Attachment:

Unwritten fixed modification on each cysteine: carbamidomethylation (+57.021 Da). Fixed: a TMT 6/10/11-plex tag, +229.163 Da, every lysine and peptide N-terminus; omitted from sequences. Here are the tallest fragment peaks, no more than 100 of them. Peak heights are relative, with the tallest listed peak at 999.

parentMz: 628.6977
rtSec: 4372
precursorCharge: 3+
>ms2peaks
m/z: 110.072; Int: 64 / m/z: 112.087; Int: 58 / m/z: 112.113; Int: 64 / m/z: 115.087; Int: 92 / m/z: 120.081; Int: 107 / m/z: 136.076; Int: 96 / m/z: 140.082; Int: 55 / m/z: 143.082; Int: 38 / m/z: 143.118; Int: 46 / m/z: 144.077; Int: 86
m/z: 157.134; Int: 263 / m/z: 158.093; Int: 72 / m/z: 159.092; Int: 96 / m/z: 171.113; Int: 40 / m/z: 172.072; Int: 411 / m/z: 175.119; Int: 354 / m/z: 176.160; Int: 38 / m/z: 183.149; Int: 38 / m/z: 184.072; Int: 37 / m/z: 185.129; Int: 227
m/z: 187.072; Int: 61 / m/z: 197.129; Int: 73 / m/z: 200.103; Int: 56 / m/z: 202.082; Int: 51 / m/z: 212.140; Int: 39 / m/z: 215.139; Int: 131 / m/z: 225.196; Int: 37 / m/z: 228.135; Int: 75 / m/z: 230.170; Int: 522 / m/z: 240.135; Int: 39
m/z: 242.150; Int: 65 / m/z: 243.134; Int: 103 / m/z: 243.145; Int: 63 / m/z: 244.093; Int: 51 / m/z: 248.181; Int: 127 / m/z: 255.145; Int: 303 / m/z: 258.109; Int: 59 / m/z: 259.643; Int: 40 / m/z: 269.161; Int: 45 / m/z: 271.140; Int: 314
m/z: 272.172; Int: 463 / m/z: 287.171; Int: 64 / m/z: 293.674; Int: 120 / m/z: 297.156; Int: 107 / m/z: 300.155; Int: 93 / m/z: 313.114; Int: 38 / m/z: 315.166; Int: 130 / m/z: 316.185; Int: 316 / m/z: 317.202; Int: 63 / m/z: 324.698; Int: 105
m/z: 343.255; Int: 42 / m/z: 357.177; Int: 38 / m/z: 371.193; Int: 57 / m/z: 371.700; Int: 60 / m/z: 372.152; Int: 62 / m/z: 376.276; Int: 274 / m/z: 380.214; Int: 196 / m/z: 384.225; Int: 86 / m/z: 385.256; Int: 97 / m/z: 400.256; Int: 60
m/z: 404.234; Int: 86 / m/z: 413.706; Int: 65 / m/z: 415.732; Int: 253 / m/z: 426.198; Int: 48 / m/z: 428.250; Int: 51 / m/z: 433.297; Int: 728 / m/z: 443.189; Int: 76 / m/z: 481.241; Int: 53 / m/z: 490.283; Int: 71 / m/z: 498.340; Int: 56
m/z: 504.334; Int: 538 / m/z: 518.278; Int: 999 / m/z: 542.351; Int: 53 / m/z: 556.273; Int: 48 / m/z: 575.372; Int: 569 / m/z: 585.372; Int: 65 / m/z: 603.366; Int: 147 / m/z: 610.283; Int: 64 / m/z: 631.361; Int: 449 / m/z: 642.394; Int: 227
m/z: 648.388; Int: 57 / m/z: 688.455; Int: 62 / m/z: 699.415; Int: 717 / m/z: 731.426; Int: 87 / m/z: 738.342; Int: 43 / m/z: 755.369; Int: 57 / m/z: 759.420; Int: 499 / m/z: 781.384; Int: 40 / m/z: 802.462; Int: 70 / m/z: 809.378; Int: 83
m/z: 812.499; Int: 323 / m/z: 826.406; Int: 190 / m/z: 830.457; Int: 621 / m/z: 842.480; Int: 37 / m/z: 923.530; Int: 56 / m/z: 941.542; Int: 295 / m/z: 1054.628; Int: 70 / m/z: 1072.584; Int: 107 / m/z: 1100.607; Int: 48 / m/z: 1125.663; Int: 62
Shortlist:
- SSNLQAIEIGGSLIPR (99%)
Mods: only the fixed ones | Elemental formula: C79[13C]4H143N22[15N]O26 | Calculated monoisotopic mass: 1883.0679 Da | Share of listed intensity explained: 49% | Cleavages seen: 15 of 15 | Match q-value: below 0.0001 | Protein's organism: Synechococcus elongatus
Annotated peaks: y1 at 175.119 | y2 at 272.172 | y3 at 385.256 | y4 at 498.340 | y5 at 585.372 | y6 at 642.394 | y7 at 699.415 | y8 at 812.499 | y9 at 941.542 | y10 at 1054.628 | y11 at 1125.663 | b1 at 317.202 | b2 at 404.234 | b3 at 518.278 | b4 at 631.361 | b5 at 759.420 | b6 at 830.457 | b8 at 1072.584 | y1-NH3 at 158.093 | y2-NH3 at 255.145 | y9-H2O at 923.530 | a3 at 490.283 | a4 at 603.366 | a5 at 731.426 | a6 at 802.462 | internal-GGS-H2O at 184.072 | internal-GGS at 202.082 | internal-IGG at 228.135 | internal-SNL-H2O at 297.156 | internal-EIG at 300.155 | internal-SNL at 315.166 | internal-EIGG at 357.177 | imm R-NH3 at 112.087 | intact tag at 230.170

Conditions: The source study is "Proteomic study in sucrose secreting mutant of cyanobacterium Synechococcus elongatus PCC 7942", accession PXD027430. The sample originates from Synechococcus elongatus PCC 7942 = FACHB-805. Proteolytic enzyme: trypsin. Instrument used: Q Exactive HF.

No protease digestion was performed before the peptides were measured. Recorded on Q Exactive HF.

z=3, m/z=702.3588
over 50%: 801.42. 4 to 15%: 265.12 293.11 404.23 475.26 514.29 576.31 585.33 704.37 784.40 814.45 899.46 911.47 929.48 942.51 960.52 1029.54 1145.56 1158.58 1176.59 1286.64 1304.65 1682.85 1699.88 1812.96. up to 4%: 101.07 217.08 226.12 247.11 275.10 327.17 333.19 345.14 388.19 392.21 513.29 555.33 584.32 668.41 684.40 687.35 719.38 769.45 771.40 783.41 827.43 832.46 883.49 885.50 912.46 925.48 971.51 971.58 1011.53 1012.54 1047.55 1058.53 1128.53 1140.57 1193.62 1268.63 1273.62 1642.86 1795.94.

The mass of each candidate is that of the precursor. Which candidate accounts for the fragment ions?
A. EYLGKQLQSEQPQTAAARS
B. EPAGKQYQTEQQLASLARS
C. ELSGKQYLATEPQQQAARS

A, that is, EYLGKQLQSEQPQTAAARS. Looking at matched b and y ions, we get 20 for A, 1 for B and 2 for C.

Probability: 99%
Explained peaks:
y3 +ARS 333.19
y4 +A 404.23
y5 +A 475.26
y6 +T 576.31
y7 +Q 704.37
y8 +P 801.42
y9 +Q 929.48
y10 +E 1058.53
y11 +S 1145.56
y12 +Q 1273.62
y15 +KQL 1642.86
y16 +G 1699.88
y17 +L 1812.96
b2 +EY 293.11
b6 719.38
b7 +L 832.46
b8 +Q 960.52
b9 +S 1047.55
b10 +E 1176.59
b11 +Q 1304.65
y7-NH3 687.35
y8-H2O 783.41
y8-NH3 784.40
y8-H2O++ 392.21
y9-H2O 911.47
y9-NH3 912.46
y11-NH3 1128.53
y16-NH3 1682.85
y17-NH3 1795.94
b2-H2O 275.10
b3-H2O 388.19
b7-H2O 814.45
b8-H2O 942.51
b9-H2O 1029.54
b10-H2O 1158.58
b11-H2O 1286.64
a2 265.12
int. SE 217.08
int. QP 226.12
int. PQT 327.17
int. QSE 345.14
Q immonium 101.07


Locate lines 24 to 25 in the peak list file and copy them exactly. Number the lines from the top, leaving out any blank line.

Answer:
The mass of each candidate is that of the precursor. Which candidate accounts for the fragment ions?
A. EYLGKQLQSEQPQTAAARS